The Tigers play 23 games against the Royals, Pirates and White Sox (more on them in a moment) and 17 additional games against the rest of the unproven NL Central.
Tampa Bay has 10 games against the Baltimore Orioles and six games against the Miami Marlins. The other 44 games include the Yankees, Braves and Nationals, as well as potential contenders in the Mets, Phillies and Blue Jays.
Oakland has 10 games against the Seattle Mariners and eight games combined against the Colorado Rockies and Giants. But the other 42 games include the Astros, Dodgers and Angels, as well as potential contenders in the Texas Rangers, Diamondbacks and Padres.
Detroit absolutely needs the schedule to be a major advantage. It doesn’t have interleague games against powerhouse teams like the Dodgers, Braves and Nationals, and there isn’t a behemoth like the Yankees or Astros in the AL Central.
To have any chance to compete, the Tigers would need to do something like this:
- 15-8 against the Royals, Pirates and White Sox.
- 10-7 against the Reds, Cardinals, Brewers and Cubs.
- 7-13 against the Indians and Twins.
You can see based on those records there’s almost no way the Tigers can pull it off.
If it’s going to happen, every single one of the below factors also have to be true.
White Sox have to bust
The Tigers need the White Sox -- this year’s darling sleeper in the American League -- to be a disappointment. If the White Sox are up there with the Twins and Indians, not only do they bump the Tigers to fourth in the division, they also represent 10 more tough games, which makes up 18% of Detroit’s schedule.
Chicago added an elite catcher in Yasmani Grandal and solidified both the lineup and rotation with Edwin Encarnacion and Dallas Keuchel.
Eloy Jimenez is a year older after a quietly solid rookie season. Mega prospect Luis Robert joins him in the outfield after an electric showing in summer camp.
The White Sox are so intriguing because they have a wider range of possible outcomes than any team in baseball.
They could win 40 games if Robert and Jimenez play like superstars, Keuchel and Giolito are aces, veterans Encarnacion, Grandal and Jose Abreu mash in the middle of the order and unproven starters Reynaldo Lopez and Dylan Cease live up to their prospect pedigrees.
But it seems just as likely that Lopez and Cease struggle, considering that’s all they’ve done so far at the MLB level. Jimenez could hit a sophomore slump. Robert hasn’t even debuted yet. Keuchel, Encarnacion, Grandal and Abreu are all on the wrong side of 30.
It’s so hard to project a team with so many different variables, especially in a unique season. The White Sox could be a playoff team. They could also finish with a losing record.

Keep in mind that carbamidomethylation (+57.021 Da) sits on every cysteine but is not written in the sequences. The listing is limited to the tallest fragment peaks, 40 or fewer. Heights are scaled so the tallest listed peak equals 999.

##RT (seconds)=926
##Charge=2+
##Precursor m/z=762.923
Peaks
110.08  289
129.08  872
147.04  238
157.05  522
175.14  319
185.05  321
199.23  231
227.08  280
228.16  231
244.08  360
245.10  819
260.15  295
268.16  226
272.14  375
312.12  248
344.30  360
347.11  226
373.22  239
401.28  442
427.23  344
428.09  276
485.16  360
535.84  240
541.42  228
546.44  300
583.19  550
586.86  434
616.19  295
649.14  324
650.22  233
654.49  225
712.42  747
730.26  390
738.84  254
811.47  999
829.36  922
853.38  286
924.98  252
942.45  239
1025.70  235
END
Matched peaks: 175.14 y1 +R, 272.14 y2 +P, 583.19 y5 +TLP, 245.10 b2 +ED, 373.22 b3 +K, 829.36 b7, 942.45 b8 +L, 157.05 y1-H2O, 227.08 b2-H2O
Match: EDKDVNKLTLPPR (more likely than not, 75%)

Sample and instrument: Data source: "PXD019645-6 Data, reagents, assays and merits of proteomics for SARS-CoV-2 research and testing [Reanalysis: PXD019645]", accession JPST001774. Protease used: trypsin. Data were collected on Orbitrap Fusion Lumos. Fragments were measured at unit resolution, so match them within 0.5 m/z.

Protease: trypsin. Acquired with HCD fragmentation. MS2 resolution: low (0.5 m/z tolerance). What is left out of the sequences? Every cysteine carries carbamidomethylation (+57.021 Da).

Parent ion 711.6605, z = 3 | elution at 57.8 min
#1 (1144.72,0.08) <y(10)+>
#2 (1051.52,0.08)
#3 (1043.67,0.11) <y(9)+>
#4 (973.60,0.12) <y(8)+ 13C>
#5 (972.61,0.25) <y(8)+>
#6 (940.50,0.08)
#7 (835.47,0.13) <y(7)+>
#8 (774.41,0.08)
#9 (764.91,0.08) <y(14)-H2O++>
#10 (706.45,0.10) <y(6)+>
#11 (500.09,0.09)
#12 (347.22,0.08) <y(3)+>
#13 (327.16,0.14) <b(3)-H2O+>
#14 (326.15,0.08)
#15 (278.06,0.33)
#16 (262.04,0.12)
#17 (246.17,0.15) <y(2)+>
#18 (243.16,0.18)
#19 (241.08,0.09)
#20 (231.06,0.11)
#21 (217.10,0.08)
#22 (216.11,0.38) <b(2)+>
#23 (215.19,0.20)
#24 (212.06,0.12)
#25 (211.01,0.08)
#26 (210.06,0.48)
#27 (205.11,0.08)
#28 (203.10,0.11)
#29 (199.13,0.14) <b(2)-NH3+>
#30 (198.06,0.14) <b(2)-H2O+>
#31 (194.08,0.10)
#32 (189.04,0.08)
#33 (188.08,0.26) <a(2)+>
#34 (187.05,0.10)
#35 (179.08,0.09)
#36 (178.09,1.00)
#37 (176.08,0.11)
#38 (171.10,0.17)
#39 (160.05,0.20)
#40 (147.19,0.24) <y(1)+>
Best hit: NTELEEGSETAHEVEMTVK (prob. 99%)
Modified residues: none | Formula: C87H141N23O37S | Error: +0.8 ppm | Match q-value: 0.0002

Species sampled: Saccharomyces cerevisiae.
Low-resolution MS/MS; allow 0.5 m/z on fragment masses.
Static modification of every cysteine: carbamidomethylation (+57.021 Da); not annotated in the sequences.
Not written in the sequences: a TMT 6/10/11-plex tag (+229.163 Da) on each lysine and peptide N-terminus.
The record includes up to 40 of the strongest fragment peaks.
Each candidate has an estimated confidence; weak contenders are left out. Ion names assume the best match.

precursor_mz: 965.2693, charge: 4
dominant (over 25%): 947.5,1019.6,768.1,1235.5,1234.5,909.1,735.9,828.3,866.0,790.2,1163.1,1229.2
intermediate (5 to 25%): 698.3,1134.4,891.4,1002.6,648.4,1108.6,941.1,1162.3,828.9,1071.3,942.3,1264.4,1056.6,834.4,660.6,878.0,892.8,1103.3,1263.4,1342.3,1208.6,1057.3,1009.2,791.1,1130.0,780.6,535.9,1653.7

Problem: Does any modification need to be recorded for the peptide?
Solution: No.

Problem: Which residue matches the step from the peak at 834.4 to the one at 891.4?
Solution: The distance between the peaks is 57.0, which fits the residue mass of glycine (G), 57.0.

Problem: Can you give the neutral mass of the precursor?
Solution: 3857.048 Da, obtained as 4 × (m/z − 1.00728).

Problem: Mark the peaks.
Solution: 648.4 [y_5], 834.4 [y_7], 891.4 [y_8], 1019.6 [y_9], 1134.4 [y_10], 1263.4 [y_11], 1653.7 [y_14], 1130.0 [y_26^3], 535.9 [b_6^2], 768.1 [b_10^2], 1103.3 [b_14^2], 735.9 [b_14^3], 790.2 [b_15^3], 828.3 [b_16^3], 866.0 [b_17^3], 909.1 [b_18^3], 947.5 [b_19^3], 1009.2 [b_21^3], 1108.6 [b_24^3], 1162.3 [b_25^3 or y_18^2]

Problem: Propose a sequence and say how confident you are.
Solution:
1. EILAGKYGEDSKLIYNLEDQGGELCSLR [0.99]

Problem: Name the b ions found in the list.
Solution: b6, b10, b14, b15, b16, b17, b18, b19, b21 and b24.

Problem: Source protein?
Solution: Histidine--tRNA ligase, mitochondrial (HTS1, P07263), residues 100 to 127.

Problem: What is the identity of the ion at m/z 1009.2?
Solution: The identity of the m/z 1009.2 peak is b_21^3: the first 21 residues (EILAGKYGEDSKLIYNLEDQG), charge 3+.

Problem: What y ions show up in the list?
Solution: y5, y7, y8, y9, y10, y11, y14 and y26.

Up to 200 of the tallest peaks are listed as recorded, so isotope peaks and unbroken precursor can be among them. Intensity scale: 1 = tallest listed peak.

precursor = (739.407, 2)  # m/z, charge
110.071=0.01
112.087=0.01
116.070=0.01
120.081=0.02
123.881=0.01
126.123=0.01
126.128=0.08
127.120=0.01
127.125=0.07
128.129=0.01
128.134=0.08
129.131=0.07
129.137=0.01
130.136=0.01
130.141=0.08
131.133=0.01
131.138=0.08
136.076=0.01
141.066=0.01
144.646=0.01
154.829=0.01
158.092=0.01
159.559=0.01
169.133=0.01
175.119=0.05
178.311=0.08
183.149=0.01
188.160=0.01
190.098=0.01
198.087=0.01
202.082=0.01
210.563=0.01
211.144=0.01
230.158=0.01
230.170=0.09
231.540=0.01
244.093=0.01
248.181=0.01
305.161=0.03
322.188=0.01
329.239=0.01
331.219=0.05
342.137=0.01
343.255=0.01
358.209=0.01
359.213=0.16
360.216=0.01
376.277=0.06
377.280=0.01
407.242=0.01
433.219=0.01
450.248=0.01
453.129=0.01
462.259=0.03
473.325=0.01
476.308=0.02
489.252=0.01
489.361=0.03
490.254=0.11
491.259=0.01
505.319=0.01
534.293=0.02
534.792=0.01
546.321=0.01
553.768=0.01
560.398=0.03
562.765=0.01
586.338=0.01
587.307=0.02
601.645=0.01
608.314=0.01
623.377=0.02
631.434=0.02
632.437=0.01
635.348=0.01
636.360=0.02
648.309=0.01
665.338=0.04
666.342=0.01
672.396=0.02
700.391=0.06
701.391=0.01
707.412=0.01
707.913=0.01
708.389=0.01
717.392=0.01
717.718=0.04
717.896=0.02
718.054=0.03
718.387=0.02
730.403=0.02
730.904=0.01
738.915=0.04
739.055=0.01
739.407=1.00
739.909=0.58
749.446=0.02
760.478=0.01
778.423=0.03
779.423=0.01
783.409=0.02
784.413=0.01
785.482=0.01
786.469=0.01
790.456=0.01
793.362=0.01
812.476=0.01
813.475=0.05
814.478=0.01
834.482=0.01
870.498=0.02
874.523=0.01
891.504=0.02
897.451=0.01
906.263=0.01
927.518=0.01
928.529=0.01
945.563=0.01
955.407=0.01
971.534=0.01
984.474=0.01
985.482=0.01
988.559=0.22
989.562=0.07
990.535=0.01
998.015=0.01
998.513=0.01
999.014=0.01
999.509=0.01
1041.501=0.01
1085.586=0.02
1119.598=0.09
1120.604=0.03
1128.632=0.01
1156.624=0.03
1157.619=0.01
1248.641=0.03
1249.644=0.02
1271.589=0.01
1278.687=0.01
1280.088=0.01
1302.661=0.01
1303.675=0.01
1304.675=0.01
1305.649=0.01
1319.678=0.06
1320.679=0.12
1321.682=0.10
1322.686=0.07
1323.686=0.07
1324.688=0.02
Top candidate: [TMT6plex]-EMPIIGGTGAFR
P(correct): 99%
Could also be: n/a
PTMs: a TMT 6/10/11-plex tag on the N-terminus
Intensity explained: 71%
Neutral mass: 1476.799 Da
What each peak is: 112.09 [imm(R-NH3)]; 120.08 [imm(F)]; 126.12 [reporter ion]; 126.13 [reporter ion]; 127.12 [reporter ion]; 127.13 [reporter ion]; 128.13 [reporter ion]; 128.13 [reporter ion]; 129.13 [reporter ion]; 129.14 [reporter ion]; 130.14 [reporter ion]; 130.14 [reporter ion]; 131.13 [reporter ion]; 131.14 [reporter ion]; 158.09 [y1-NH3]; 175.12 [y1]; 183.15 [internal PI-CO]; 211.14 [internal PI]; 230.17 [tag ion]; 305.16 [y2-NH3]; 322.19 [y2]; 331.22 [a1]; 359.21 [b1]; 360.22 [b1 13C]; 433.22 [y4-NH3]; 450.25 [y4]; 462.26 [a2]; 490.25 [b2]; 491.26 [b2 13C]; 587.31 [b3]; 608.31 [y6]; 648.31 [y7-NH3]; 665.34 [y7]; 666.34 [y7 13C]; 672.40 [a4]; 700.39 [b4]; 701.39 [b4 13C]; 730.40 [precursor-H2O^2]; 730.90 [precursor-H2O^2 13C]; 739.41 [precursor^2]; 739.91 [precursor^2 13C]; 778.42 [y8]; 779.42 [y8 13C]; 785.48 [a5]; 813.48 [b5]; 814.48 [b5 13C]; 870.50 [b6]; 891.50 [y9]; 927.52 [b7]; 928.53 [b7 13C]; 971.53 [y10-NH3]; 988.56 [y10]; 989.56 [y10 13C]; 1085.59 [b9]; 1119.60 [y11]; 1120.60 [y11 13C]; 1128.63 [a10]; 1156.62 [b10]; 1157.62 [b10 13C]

For the Tigers to be contenders, the latter must be true.
Considering how historically bad the Tigers were offensively last season, any glimmer of hope for 2020 lies heavily on the shoulders of the starting rotation.
Essentially, the Tigers have to have three and a half aces this season, or else they’ll be out of the race before the end of August.
Luckily, Matt Boyd was an ace for the perfect length of time a year ago.
In Detroit’s first 60 games of 2019, Boyd made 13 starts, posting a 3.01 ERA, 1.02 WHIP and .625 opposing OPS while striking out 97 batters in 77.2 innings and inducing whiffs on 13% of his pitches.
There’s a reason Boyd was the hottest name in free agency at that point.
Boyd believes he got too predictable later in the year, so he added a curveball in the offseason, and it looks to be a useable change-of-pace pitch. Yes, he was facing the Tigers’ offense during summer camp, but the results were undeniably impressive.
Even Boyd wasn’t as impressive this offseason as Spencer Turnbull, though. If anyone outside Detroit had been paying attention to the Tigers over the last month, Turnbull would be a popular breakout candidate. His fastball and slider are nasty, and his off-speed pitches are improving.
Nobody could touch Turnbull during either phase of spring training, and he trained hard mentally and physically this offseason. He has to carry that dominance into the regular season to give the Tigers a chance.
The third ace would almost certainly have to be Casey Mize. No, the Tigers don’t want to start his service clock too early. But a long-term injury to Jordan Zimmermann opened up a spot in the rotation, and the prorated service time rules mean he would only have to miss one turn through the rotation for the Tigers to salvage an extra year of control.
If they actually want to compete, Mize will be up by early August. He’s the No. 7 prospect in all of baseball and further along in his development than most pitchers two years removed from being drafted.
The half-ace represents Daniel Norris, who rejoined the roster Tuesday after overcoming a positive COVID-19 test weeks ago.
In this era of baseball, even aces are mostly held to around six innings per start, and that’s why Norris could be a half-ace. He pitched exactly three innings in each of his last nine starts of 2019, as the Tigers decided to limit his workload. The results were encouraging.